“People who have been active in the politics arena have a better sense of what it takes and more familiarity with elected officials, and so these mothers can look around and say to themselves, ‘You don’t have to have a million different credentials. If you have the passion, if you have the vision and if you’re willing to work hard, you can succeed,'” said Jennifer Lawless, a political science professor at the University of Virginia.
And while not all activists seek office, going through a painful experience may be “extra motivation” to take the next step in the political process, she said.
Lesley McSpadden, the mother of Michael Brown, the teen whose 2014 fatal shooting by a white police officer set off mass protests and violence outside St. Louis, launched a political campaign for City Council in Ferguson, Missouri, earlier this year. McSpadden finished third in the election but plans to continue her mission within the political sphere.
"Tomorrow, the work continues, and I intend to be a part of it no matter my position. I'm not going anywhere,” she said shortly after election results were tallied in April, according to the Associated Press.
Running for office has traditionally been seen as “closed off” to the general public, said Jill Greenlee, a professor in politics at Brandeis University. But there has been a resurgence of organizations investing in non-tradition candidates, like these mothers, because they do carry a lot of support, she said.
“Gun violence prevention networks have become reinvigorated and large in the last few years, and part of what we might be seeing is that confluence of people running for office as a pathway to make change," she said. "And organizations that are working on this issue are providing the needed resources to these candidates,” she said.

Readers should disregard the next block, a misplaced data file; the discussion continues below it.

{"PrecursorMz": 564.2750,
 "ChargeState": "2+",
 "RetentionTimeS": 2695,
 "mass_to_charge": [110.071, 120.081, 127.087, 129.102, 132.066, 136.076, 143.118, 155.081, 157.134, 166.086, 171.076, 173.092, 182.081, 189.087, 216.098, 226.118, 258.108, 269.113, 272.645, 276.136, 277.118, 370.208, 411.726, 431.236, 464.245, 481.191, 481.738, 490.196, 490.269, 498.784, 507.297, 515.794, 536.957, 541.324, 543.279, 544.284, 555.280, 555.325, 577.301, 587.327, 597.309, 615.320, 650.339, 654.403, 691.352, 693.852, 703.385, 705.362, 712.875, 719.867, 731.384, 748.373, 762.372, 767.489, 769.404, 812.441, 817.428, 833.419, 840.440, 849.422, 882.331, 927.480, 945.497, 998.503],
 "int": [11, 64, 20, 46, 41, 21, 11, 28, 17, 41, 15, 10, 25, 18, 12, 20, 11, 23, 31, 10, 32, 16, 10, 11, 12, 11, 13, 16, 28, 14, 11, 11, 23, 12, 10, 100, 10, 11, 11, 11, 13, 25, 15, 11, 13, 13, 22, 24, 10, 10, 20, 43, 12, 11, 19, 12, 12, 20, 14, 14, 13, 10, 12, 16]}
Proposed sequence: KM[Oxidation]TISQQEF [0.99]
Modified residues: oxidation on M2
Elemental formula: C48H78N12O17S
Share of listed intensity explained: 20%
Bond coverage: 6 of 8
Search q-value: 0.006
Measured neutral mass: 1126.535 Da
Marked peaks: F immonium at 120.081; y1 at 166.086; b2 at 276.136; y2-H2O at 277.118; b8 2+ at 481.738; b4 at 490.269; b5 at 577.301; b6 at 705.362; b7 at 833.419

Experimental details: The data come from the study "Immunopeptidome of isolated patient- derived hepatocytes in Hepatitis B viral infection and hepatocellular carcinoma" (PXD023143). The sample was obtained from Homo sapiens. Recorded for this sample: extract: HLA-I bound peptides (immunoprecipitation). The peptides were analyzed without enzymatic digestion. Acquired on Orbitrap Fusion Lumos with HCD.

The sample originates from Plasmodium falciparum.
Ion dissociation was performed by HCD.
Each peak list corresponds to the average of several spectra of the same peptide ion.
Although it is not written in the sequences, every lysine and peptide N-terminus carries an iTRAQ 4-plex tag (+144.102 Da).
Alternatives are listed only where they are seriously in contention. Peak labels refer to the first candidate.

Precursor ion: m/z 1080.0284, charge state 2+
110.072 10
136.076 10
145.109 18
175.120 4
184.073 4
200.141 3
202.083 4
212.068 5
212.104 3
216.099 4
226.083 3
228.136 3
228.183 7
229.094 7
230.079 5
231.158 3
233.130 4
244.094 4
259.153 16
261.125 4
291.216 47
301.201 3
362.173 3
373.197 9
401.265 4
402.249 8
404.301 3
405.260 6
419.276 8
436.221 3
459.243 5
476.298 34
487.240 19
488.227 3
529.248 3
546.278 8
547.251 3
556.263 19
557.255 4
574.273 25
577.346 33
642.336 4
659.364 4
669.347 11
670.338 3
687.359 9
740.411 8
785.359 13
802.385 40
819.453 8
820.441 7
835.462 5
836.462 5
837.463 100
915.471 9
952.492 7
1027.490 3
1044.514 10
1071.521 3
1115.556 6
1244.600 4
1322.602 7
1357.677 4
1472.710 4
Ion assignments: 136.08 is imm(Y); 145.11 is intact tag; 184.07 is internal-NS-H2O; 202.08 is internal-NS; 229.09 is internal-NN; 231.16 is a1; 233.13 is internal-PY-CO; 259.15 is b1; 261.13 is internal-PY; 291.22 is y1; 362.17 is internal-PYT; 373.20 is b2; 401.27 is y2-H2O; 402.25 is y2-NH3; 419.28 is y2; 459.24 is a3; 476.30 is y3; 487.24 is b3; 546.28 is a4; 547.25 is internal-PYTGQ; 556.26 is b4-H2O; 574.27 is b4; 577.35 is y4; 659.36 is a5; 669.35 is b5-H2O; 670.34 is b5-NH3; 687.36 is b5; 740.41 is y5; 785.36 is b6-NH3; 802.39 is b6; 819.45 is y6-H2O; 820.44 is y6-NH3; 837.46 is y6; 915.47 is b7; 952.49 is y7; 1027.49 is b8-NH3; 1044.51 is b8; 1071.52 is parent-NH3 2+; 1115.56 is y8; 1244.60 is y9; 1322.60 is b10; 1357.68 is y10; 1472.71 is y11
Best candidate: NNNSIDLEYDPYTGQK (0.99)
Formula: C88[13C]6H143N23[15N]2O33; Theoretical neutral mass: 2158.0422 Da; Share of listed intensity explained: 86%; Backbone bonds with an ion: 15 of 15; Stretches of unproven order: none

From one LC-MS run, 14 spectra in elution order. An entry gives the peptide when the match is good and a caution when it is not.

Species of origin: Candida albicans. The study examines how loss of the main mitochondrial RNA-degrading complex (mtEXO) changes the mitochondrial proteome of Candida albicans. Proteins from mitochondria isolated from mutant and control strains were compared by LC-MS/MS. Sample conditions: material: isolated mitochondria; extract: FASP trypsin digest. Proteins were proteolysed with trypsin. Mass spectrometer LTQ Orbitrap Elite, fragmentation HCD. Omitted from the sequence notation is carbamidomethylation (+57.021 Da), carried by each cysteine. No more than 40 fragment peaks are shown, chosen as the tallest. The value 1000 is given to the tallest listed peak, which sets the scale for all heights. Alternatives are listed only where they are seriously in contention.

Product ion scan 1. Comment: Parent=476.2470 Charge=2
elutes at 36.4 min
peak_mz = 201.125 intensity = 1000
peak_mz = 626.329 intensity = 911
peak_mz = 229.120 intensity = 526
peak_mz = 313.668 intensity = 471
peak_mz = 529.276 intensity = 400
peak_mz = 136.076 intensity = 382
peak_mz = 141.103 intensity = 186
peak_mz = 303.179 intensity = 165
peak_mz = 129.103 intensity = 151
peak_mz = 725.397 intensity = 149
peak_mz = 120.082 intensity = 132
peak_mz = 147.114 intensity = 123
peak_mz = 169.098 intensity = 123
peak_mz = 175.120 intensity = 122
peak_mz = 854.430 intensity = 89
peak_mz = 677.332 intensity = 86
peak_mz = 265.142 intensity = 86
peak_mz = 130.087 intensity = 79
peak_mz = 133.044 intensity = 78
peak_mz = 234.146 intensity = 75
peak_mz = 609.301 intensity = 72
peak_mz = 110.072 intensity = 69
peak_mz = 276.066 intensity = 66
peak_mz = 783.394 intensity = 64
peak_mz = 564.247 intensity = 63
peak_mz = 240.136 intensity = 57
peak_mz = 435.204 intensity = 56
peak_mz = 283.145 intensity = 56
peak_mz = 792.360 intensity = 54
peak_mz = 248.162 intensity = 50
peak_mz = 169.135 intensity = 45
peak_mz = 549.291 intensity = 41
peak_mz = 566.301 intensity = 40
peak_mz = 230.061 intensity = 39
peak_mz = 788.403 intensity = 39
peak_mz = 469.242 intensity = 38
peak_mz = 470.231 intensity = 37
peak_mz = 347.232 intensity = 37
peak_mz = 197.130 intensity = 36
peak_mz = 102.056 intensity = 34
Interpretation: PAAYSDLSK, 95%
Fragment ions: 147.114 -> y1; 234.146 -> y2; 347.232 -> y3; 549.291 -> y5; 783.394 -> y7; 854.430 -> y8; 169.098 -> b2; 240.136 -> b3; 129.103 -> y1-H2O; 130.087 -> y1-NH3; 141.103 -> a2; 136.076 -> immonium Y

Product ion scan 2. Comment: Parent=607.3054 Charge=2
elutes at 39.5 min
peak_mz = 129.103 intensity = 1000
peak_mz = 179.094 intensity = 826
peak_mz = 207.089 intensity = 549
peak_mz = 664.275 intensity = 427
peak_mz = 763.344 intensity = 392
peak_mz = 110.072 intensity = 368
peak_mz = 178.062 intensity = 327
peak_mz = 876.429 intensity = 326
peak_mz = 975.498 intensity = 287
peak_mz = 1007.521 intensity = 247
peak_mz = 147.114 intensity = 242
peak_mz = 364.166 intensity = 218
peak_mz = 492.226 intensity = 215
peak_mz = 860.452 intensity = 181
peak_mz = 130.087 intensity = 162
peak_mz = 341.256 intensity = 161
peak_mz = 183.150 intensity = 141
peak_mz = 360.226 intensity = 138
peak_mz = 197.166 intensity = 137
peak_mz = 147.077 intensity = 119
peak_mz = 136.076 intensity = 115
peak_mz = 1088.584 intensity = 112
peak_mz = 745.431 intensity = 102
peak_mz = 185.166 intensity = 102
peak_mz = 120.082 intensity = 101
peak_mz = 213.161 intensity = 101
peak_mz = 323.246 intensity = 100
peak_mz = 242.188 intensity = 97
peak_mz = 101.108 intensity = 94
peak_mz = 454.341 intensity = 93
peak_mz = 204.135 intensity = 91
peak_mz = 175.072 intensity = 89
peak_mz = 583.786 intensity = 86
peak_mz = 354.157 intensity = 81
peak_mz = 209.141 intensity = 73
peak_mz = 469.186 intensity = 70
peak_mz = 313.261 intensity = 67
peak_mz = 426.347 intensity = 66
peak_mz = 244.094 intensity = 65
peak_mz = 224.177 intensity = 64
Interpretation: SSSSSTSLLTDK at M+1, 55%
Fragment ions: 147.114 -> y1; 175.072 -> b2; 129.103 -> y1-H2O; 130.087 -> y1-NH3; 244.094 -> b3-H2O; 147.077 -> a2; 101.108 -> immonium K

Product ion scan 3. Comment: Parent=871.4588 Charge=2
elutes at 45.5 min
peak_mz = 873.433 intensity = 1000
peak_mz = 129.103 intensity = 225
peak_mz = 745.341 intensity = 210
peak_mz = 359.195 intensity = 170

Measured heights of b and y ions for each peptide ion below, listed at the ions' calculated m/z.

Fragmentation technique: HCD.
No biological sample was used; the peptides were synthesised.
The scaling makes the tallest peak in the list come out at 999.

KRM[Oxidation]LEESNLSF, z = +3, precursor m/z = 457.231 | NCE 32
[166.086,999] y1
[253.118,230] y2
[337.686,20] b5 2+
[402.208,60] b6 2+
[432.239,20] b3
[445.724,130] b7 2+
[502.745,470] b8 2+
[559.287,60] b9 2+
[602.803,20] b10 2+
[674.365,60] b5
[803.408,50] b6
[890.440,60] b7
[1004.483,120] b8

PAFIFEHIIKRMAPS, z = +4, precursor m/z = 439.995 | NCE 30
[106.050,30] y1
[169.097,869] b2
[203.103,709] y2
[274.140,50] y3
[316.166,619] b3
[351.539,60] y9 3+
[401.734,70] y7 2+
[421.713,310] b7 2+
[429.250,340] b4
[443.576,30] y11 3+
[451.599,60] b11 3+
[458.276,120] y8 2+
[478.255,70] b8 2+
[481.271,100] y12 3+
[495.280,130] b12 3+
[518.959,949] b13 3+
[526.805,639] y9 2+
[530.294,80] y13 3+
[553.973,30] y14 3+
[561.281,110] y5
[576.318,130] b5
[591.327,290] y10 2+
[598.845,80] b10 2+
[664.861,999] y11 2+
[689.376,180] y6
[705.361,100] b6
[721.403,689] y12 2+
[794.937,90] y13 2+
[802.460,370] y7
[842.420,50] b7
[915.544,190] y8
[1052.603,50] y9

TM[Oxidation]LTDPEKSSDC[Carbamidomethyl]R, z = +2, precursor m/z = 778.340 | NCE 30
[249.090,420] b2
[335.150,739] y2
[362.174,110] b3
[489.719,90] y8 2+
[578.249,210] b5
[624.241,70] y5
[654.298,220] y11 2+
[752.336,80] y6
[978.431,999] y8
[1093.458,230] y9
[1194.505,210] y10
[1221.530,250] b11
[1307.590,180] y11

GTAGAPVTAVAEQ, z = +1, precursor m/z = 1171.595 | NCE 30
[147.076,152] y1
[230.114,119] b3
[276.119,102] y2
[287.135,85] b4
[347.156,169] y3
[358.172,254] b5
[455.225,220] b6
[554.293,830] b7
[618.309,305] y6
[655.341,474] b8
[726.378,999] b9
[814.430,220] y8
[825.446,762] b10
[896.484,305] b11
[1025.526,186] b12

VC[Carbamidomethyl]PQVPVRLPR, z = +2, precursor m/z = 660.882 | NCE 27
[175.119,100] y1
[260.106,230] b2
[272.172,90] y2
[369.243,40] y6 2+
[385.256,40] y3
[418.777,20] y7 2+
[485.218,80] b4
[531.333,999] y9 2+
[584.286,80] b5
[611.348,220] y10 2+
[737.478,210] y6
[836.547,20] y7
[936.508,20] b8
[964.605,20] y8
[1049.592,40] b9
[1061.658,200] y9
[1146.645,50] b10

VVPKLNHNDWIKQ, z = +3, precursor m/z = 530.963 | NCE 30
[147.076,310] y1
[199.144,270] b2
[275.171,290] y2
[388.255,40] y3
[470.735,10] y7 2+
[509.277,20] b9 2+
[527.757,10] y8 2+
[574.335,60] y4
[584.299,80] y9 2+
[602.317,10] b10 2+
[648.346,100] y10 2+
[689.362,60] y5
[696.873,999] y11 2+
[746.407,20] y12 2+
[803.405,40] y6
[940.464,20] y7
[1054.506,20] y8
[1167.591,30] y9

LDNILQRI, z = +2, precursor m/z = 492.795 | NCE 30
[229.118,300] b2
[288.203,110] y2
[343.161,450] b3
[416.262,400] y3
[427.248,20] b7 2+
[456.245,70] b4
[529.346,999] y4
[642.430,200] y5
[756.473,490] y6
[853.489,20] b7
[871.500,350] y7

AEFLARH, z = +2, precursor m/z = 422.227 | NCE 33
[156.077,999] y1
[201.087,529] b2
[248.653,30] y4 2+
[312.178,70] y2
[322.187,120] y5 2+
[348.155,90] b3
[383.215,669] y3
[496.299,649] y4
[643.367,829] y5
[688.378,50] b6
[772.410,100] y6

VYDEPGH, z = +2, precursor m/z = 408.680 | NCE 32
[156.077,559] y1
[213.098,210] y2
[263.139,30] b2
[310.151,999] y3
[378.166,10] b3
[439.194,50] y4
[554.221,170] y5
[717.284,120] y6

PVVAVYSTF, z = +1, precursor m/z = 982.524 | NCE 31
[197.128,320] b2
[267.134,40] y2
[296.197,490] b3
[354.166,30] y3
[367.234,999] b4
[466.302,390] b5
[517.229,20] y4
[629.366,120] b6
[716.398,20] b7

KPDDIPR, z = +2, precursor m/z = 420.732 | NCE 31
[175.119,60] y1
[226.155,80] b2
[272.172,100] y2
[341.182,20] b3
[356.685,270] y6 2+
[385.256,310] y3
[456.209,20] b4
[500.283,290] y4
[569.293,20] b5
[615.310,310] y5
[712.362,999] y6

One such organization is Moms Demand Action for Gun Sense in America, a grassroots movement born after the 2012 shooting at Sandy Hook Elementary School in Newtown, Connecticut, that killed 26 people.
“A couple of years after we started, we began to realize that our volunteers wanted to move from shaping policy to making it,” said Shannon Watts, founder of the organization. “That’s when we said to ourselves let’s train them and get them ready.”
The group poured resources into training volunteers, which included McBath and Movita Johnson-Harrell, who won a seat in 190th district in the Pennsylvania House of Representatives in March.
Johnson-Harrell’s son Charles, 18, was shot to death in Philadelphia by two men who mistook him for someone else.
“Women have long entered into politics because they are trying to bring about change for children and for families,” Greenlee said. “Motherhood is part of the narrative for why they are running for office, and any parent who has lost a child to gun violence has the moral authority to speak to this issue in a way that really resonates with people.”
It is one of the ways these candidates come across as genuine and authentic to voters, she added.
“If they are running for an office where they have the possibility of bringing about change related to gun violence, they do offer a compelling narrative.”
Safia Samee Ali
Safia Samee Ali writes for NBC News, based in Chicago.